PITTSBURGH, Nov. 10 – In the largest study of its kind, Pittsburgh Compound B, an imaging agent that could facilitate the early diagnosis of Alzheimer's disease, has been used to identify amyloid deposition in the brains of clinically older adults.
The findings, published in this month's issue of the Archives of Neurology, could not only shed more light on how the illness progresses, but also open the door to the possibility of prevention strategies, said senior investigator William E. Klunk, M.D., Ph.D., professor of psychiatry and neurology at the University of Pittsburgh School of Medicine.
He and study co-author Chester A. Mathis, Ph.D., a Pitt professor of radiology and pharmaceutical sciences, invented the imaging compound, dubbed PiB. It binds to certain forms of amyloid protein plaques that are thought to destroy brain cells and have been found in the brains of Alzheimer's disease patients. Before PiB, the deposits could only be identified during autopsy to confirm the diagnosis in hindsight.
Results of the study, which was led by Howard J. Aizenstein, M.D., Ph.D., associate professor of psychiatry and bioengineering at Pitt, "show that we can detect amyloid deposits before patients develop symptoms of Alzheimer's disease," Dr. Klunk said. "That means we might have a window of opportunity to slow or stop the process."
One surprising finding was that detailed tests of brain functioning conducted by study co-authors, Robert D. Nebes, Ph.D., professor of psychiatry, and Judith Saxton, Ph.D., associate professor of neurology and psychiatry, both of the University of Pittsburgh, showed no decrease in functioning among participants whose scans revealed the presence of the Alzheimer-associated amyloid deposits.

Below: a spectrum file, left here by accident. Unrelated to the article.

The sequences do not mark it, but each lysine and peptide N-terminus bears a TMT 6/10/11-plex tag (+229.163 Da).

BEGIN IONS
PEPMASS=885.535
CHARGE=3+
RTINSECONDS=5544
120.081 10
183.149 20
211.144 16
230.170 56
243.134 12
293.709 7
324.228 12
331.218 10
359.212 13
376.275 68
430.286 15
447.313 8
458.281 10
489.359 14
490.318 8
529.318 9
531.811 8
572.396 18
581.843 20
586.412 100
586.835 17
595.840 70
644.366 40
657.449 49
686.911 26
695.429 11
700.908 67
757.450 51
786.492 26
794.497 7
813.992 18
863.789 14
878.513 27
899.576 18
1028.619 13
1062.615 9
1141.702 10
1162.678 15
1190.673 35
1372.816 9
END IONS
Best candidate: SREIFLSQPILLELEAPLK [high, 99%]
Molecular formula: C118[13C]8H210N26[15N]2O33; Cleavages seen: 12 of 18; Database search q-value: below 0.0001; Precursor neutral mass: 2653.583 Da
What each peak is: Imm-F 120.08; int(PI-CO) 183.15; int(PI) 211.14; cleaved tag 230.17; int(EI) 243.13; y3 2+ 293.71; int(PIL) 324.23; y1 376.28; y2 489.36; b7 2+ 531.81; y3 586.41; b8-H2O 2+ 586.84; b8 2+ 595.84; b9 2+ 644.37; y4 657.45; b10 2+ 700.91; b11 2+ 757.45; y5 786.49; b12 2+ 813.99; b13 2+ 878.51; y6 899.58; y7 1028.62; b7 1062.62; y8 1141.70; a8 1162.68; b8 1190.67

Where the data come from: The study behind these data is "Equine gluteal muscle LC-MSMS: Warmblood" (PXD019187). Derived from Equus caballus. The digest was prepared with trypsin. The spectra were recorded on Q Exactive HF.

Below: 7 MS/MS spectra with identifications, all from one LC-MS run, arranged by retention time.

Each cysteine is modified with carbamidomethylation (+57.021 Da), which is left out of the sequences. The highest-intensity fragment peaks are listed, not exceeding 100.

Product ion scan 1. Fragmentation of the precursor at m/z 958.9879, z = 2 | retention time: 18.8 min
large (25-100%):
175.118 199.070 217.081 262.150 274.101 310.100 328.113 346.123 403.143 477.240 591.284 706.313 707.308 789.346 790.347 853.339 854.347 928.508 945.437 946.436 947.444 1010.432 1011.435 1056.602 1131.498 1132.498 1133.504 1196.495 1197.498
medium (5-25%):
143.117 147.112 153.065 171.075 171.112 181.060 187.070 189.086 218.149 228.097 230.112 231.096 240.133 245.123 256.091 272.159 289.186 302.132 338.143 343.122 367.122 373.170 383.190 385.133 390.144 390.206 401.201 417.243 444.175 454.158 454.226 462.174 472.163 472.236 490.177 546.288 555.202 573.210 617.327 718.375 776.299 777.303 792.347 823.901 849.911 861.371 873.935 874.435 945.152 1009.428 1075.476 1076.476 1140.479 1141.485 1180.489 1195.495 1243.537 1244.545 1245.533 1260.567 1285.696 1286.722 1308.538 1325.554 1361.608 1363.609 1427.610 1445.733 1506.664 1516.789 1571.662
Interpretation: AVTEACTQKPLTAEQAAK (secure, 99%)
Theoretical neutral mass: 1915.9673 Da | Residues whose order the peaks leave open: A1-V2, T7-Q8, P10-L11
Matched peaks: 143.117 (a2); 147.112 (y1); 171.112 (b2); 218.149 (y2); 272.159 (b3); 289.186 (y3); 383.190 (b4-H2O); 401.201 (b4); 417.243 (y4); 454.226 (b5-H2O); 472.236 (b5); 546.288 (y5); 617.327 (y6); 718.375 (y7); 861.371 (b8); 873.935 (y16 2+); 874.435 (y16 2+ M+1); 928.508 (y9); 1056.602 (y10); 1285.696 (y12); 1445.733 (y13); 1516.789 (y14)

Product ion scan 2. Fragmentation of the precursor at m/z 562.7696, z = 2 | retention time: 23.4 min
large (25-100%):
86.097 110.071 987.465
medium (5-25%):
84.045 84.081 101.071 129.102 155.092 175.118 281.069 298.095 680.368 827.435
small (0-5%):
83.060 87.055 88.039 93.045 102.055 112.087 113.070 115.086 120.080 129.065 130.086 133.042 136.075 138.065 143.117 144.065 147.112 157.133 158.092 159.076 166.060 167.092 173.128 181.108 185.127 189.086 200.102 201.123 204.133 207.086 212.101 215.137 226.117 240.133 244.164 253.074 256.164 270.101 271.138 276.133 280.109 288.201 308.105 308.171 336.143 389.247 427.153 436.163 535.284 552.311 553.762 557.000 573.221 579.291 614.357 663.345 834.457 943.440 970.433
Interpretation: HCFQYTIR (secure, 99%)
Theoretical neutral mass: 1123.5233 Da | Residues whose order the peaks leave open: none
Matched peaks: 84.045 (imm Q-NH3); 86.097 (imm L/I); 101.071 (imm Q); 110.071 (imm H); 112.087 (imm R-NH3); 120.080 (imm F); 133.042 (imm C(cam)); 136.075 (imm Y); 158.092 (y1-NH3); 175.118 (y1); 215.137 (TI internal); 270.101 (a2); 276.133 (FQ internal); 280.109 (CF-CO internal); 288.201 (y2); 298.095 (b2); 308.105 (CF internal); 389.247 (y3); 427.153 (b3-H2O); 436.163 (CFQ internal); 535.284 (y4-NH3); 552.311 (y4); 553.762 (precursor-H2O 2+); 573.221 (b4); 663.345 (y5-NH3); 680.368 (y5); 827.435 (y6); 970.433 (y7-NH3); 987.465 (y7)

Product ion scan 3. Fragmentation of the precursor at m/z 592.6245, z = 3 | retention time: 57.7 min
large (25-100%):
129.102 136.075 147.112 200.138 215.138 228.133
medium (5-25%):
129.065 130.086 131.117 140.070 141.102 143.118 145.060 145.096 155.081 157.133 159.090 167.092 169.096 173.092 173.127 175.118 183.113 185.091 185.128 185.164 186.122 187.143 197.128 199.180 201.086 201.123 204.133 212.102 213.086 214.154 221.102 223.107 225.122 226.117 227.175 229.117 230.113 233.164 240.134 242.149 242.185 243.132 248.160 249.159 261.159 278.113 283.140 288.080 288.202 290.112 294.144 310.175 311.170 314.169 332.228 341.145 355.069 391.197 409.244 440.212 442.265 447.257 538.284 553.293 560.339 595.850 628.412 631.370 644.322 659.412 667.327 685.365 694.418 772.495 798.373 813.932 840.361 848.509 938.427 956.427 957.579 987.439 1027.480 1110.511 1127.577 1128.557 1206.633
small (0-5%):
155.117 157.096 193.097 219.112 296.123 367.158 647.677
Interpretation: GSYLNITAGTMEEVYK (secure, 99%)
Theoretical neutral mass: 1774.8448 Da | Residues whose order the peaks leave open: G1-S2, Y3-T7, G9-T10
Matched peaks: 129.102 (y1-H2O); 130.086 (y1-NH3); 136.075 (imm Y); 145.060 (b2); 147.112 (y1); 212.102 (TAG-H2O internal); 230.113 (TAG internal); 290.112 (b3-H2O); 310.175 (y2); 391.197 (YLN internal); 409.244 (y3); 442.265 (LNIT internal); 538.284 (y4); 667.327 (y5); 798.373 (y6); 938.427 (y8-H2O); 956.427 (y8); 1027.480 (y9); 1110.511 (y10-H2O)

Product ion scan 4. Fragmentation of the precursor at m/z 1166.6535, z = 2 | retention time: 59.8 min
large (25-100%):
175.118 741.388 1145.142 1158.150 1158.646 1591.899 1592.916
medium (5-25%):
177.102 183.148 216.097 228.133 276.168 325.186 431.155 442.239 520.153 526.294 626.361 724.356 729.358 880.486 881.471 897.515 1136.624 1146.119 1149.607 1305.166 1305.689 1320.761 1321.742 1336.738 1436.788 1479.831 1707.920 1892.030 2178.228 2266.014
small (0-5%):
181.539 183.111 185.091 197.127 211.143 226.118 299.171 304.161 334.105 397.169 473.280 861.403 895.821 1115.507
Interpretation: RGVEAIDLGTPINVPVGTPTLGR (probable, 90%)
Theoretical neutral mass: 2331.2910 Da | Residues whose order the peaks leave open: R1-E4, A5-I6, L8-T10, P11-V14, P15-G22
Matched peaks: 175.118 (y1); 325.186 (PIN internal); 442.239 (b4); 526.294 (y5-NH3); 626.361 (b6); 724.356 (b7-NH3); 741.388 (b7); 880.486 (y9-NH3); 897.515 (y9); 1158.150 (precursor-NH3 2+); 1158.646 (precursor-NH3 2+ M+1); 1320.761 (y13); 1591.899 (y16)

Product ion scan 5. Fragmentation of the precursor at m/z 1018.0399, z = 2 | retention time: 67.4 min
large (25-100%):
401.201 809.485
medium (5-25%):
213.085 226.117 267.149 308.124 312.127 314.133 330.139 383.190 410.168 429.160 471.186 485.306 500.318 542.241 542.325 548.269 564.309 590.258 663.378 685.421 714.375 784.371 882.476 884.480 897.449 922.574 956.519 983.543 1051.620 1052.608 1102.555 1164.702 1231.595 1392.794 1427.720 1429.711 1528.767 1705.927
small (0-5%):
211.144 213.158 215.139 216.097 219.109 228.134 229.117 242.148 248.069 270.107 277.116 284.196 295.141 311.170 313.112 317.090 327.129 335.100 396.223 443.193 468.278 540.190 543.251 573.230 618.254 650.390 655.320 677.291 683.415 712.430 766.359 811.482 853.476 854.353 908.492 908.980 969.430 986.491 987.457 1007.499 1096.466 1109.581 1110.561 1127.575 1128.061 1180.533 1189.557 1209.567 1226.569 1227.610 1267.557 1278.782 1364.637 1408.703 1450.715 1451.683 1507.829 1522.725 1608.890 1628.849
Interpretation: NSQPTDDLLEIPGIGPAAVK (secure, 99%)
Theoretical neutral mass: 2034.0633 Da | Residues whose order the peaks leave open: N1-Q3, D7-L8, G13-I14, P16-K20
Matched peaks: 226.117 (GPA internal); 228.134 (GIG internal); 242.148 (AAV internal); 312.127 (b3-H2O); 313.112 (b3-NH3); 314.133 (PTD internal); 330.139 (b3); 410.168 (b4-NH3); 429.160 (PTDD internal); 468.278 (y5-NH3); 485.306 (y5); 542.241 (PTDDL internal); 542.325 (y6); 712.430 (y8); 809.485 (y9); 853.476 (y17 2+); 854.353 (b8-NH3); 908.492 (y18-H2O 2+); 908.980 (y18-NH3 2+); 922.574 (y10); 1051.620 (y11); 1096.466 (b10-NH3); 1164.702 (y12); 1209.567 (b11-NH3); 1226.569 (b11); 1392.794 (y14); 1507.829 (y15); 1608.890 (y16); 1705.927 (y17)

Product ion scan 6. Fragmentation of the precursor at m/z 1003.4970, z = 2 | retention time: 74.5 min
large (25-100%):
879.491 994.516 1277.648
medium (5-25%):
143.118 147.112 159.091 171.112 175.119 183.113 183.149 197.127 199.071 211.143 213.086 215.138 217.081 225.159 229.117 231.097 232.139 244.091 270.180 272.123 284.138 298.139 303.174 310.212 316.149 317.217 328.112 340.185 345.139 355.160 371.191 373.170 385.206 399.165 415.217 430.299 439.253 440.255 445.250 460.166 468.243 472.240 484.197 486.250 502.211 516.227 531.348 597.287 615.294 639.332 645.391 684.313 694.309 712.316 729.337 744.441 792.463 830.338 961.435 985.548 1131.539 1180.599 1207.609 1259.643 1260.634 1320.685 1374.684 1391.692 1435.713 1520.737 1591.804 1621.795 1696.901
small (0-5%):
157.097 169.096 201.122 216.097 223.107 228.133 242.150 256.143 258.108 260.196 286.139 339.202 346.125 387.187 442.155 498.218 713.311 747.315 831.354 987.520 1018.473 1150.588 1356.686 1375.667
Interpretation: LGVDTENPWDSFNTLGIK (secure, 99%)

In the study, 43 people age 65 to 88 who had no impairment on cognitive testing were scanned with PiB and positron emission tomography. Nine of them (21 percent) showed early amyloid deposition in at least one area of the brain, which is similar to rates found in postmortem studies. That suggests there may be as many people in this age group with the early brain changes, but no visible symptoms, of Alzheimer's disease, as there are people with recognized Alzheimer's disease.
"The good news is it appears the brain can tolerate these plaques for years before the effects are apparent," Dr. Klunk noted. "The bad news is that by the time the symptoms emerge, the disease has had perhaps a 10-year head start."
He cautioned, "We suspect that people with amyloid deposits and normal brain functioning have a high risk of developing Alzheimer's disease in the future, but we do not yet have proof of this." Therefore, study protocol prohibits telling the research participants the results of their PiB scans.
"We simply do not yet know what a positive PiB scan means in a normal individual," Dr. Klunk explained. "We believe it is better to not reveal the results than to give a mistaken impression about something so important." The researchers plan to follow these individuals for years in this and larger studies to fully understand how the presence of amyloid deposits translates into future risk for Alzheimer's disease.
The research was supported by grants from the National Institute on Aging, the Alzheimer's Association and the U.S. Department of Energy.
The University of Pittsburgh School of Medicine is one of the nation's leading medical schools, renowned for its curriculum that emphasizes both the science and humanity of medicine and its remarkable growth in National Institutes of Health (NIH) grant support, which has more than doubled since 1998. For fiscal year 2006, the University ranked sixth out of more than 3,000 entities receiving NIH support with respect to the research grants awarded to its faculty. As one of the university's six Schools of the Health Sciences, the School of Medicine is the academic partner to the University of Pittsburgh Medical Center. Their combined mission is to train tomorrow's health care specialists and biomedical scientists, engage in groundbreaking research that will advance understanding of the causes and treatments of disease and participate in the delivery of outstanding patient care.
Gloria Kreps, KrepsGA@upmc.edu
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